The literal red flags over Cincinnati are emblematic of the home team’s historic achievements. The figurative ones signify the visiting team’s offensive anguish.
The A’s came within one out Tuesday of being shut out for a second straight game and a fifth in their last 21.
They’re averaging 1.67 runs while losing five of their last six games.
Their supposed all-star snub has gone 59 at bats since the break without a single RBI. That’s the most of any player in baseball.
And none of that should concern you.
[RECAP: Reds 3, A's 1]
The fact of the matter is, the Athletics are an imperfect offensive club. Only three of Tuesday’s starters are hitting over .251, and it’s been that way pretty much all season. They aren’t particularly adept at moving runners over and getting them in; rather, they’ve long been far too reliant on the vaunted “crooked number.” When they hit homers, they win. When they don’t, they don’t.
This brand of offensive philosophy lends itself to streakiness, and we’re suffering through one of those streaks now. The flip side of that, of course, is the inevitable course correction that will see the A’s throwing up three and four-run innings like pledges purging tequila shots during hell week. (My not-so-subtle reminder that it’s almost college football season)
What you should be more concerned about is the starting pitching and - to a lesser extent - the defense, because, in case you haven’t heard, those things win championships.
The A’s played consistently great baseball from the middle of May through the end of July. And make no mistake, there were stretches of undeniable offensive futility during that stretch. But the team ERA was about three and a quarter, and the defense ranged from solid to nearly flawless.
[RELATED: MLB standings]
Behold the dog days of August, and the starting rotation which for so long seemed a model of stability is showing signs of combustibility. That rock solid starting five has devolved from fact to friction.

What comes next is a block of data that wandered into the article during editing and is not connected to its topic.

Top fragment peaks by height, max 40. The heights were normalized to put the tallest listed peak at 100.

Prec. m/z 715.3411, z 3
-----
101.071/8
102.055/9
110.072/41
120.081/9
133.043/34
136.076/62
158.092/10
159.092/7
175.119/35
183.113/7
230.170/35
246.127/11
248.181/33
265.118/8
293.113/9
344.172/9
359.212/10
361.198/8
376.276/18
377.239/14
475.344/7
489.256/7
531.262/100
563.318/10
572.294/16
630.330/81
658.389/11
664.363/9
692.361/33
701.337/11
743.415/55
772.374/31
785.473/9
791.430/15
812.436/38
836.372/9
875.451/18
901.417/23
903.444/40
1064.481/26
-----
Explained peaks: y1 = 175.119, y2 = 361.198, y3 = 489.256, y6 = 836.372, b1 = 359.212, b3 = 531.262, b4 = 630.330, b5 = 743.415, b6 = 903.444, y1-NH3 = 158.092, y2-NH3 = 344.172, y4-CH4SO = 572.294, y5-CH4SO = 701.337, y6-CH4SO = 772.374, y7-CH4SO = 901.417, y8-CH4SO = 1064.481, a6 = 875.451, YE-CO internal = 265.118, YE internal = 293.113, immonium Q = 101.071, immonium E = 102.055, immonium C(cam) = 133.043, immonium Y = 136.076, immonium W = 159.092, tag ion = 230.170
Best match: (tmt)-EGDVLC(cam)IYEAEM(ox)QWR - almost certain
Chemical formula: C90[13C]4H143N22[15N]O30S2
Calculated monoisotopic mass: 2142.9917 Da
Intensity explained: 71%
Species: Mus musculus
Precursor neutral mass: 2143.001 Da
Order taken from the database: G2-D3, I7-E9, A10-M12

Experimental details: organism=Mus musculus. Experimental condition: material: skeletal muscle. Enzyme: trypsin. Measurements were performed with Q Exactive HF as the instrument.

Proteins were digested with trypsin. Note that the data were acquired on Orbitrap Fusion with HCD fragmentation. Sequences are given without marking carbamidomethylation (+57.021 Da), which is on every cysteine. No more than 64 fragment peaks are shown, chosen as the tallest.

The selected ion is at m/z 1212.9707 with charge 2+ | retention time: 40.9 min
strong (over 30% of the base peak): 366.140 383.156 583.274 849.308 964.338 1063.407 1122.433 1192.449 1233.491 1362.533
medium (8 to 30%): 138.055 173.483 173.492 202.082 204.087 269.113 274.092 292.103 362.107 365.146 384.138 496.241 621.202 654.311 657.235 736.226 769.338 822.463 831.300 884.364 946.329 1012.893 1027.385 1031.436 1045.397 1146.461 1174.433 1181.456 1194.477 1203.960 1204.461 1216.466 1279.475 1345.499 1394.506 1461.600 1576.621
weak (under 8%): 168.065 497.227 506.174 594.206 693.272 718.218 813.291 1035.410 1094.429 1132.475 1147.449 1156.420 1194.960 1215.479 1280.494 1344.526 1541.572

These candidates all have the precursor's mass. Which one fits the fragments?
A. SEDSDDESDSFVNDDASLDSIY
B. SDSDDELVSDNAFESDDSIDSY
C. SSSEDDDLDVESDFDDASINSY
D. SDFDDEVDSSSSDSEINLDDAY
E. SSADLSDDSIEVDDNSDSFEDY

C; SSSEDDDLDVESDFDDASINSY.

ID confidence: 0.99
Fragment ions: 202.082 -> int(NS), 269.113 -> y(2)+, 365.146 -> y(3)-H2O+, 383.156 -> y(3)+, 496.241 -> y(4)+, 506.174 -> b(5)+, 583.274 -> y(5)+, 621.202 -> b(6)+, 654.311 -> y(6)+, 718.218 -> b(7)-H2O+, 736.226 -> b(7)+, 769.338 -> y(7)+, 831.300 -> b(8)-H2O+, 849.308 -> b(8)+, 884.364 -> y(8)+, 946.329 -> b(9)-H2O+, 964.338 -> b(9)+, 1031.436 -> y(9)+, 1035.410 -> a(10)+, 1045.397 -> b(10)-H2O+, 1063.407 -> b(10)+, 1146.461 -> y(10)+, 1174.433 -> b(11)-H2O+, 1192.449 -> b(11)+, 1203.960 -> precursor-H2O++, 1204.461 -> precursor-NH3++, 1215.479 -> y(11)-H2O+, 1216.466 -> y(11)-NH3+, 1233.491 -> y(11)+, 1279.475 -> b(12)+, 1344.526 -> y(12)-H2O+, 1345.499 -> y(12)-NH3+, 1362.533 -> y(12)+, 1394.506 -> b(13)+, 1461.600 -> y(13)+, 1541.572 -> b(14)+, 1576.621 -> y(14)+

Oh sure, Bartolo Colon continues to scoff at Father Time and Jarrod Parker has – save for a hiccup against the Angels last week – remained steady. But the rest of the staff has issues of increasing concern. A.J. Griffin, Tommy Milone, and Dan Straily are giving up home runs at an alarming rate. Griffin and Milone have combined to allow a staggering 51 longballs, far and away the most of any major league teammates. Straily has given up eight homers in his last eight starts, after surrendering just three in his first 10 outings. Milone has been so dicey he’s spending some quality time in Sacramento. Straily has already been there amid his season-long Jeckle and Hyde routine. The team ERA in August is an even 4.00. That’s 10th in the American League.
There was a time, not so long ago, when whatever the pitching matchup on a given day, you really liked the A’s chances. Now that scenario seems considerably more spotty, not unlike their lead in the American League West.
As for the defense, I refer you to that old truism about good teams being strong up the middle. I then point out that the A’s are below average at catcher, shortstop, and second base. Granted, Coco Crisp is a terrific defensive center fielder. But the sum of the parts doesn’t scream defensive wizardry, and we’ve seen too many errors on routine plays as the summer has worn on.
None of this is meant to elicit panic. I’m not for a moment suggesting the red flags should or will beget white ones. The offense will bounce back – probably sooner rather than later. The pitching should even out, especially with the looming return of Brett Anderson, who could give this rotation a boost akin to that which he provided about this time last season. The bullpen remains a source of great comfort and reliability – and not just at the back end. Less heralded relievers like Pat Neshek and Dan Otero have thrived in under-the-radar roles.
I believe the A’s and Rangers will go right down to the wire competing for the AL West, and I’ve maintained since day one that both are playoff teams regardless of who takes the division. That said, the A’s will ultimately go as far as their rotation takes them, and if we need to endure some offensive undulations along the way, I suggest you simply sit back and enjoy the ride. And avoid tequila shots.